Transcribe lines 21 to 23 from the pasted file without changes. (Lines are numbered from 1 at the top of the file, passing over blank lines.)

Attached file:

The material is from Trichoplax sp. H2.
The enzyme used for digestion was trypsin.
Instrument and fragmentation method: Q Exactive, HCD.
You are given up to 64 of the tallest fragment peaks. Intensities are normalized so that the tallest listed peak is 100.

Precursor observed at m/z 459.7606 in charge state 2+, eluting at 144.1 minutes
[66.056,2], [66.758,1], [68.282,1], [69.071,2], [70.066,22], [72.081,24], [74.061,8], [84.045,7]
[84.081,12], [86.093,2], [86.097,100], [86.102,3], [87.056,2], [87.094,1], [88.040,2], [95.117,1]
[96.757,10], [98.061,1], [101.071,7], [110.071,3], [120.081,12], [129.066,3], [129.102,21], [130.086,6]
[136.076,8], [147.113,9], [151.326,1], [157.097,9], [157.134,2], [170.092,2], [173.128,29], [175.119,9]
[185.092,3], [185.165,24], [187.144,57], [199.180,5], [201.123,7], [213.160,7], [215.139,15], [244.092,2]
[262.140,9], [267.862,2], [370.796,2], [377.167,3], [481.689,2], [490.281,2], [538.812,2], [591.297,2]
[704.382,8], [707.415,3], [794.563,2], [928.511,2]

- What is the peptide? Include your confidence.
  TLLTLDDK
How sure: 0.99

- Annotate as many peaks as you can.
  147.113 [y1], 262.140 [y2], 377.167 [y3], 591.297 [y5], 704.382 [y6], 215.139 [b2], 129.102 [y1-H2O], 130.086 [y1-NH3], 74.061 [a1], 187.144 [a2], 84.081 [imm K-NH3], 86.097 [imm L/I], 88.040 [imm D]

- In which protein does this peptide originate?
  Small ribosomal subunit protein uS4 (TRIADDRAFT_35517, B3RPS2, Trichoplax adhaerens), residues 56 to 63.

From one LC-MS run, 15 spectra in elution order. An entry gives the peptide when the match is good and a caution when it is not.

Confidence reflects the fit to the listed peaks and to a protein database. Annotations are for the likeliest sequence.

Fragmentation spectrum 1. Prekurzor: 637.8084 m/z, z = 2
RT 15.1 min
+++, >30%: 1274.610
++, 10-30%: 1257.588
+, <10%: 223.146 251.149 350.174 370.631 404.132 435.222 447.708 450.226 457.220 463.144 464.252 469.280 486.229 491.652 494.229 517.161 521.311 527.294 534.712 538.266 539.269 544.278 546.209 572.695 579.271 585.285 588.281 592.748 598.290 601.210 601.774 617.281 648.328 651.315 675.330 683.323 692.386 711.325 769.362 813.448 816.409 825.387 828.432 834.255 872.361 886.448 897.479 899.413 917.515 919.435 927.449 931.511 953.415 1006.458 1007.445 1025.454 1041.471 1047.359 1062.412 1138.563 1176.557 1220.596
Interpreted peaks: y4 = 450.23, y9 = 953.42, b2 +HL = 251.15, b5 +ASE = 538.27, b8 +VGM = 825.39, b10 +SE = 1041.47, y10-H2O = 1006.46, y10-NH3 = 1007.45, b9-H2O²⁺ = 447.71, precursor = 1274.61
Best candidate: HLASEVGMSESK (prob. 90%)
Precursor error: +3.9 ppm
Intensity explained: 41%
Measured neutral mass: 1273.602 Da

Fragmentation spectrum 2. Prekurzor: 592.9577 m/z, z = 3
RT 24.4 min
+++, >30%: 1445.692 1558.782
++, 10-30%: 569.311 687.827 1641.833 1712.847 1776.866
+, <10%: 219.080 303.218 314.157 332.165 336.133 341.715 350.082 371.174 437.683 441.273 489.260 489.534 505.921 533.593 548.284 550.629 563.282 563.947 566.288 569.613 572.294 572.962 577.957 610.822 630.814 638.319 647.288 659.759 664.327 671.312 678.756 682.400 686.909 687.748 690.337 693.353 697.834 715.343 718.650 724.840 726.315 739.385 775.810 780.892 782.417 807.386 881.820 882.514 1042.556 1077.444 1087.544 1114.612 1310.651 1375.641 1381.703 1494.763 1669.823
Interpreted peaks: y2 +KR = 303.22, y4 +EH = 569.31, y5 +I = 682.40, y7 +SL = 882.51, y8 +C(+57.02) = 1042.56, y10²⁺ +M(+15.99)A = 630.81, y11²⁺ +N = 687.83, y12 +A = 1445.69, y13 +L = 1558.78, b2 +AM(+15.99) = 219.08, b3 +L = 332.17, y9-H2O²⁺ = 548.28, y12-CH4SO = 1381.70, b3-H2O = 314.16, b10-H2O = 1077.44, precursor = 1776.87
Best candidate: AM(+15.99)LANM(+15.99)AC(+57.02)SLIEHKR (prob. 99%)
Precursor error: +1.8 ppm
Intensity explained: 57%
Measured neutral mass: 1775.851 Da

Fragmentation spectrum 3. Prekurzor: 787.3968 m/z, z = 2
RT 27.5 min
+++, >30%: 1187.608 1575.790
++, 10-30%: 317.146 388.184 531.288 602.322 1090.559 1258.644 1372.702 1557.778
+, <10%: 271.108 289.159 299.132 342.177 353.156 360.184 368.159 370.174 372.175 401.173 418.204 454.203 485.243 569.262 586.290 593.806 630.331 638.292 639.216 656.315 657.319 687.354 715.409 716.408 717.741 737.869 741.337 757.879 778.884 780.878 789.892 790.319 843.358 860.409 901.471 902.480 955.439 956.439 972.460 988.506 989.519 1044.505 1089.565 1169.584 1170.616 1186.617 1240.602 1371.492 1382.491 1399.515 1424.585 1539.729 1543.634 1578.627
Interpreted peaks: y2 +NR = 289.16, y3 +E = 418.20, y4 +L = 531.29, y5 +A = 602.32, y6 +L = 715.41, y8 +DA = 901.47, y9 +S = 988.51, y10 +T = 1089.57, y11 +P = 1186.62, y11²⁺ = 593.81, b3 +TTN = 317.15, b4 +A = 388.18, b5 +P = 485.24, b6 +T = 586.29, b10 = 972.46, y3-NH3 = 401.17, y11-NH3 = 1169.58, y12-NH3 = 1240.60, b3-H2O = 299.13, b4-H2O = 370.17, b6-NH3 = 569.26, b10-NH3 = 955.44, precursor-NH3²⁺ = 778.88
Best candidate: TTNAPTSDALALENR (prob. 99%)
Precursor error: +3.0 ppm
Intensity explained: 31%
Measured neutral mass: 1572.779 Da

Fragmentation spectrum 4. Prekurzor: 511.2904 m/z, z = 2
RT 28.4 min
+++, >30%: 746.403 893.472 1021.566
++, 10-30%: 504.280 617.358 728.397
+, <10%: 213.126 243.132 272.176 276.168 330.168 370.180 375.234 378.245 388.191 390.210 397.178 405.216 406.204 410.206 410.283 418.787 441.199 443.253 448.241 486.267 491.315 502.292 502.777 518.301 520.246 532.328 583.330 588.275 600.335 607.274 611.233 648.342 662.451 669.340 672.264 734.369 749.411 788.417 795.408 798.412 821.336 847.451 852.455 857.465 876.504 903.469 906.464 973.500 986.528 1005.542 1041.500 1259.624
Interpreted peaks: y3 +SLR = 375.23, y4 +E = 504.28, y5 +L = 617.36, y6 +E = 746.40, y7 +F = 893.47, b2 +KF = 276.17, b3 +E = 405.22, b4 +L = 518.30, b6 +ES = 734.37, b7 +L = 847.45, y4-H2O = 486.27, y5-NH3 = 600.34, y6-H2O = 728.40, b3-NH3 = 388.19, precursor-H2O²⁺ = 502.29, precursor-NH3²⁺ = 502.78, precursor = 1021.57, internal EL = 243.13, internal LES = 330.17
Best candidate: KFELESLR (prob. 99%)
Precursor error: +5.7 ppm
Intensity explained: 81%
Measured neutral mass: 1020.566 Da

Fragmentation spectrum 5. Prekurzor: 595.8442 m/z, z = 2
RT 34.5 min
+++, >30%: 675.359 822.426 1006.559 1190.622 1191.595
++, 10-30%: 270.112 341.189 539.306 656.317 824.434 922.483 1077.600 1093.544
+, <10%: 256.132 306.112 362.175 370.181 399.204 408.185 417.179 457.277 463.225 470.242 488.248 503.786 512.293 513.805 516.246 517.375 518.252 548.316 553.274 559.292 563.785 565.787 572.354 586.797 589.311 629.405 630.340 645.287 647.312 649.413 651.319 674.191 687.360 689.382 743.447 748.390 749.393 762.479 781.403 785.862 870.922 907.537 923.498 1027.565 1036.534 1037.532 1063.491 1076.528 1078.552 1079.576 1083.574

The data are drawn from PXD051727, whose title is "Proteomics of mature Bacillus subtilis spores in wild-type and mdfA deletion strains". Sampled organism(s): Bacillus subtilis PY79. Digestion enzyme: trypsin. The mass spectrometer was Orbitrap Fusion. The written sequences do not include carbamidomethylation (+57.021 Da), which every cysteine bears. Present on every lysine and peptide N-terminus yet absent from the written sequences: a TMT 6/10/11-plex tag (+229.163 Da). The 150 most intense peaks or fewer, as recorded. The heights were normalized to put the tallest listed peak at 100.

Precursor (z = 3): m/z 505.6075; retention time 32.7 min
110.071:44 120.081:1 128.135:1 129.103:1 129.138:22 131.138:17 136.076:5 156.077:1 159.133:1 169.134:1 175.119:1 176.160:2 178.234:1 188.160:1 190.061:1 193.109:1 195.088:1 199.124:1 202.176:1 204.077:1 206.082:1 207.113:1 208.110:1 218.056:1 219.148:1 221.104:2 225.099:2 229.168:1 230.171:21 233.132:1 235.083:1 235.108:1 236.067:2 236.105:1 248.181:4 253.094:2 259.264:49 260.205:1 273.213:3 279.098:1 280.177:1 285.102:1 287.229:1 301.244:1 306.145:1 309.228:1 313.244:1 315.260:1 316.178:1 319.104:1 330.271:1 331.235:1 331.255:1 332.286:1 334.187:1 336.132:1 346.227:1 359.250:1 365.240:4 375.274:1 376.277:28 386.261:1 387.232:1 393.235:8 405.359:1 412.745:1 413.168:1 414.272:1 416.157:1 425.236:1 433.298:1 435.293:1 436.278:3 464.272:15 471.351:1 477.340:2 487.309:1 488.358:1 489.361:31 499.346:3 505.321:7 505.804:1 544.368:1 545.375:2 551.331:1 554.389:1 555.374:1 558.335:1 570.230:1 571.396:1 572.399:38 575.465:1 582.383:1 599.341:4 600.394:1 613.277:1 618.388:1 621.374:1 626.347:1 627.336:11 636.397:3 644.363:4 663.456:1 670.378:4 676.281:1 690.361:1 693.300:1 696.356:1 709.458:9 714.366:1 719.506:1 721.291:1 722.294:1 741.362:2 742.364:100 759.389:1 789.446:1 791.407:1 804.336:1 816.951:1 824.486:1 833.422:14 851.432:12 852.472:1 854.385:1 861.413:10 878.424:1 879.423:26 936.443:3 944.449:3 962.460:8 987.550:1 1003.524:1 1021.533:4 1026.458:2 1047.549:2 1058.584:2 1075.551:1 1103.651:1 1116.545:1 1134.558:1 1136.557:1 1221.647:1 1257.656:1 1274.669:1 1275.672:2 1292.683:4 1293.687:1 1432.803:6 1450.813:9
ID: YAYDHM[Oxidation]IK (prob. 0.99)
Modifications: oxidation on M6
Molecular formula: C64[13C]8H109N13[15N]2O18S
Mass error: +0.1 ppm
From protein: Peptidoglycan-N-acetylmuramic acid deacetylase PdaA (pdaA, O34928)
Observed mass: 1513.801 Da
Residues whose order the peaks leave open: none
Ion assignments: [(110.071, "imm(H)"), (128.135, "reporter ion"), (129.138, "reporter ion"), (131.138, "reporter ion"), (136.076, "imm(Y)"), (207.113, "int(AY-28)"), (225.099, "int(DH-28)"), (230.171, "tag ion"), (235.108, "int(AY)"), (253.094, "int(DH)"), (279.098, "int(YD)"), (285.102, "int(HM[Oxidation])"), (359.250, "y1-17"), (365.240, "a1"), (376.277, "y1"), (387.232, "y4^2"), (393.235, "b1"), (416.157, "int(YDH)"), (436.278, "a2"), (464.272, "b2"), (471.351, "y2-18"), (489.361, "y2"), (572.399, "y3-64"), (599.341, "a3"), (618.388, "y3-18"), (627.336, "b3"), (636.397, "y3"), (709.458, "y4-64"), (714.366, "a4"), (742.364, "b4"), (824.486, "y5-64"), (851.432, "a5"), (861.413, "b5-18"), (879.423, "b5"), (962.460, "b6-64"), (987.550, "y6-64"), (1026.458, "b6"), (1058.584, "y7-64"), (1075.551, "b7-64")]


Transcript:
Confidence reflects the fit to the listed peaks and to a protein database. Annotations are for the likeliest sequence.

Fragmentation spectrum 1. Prekurzor: 637.8084 m/z, z = 2
RT 15.1 min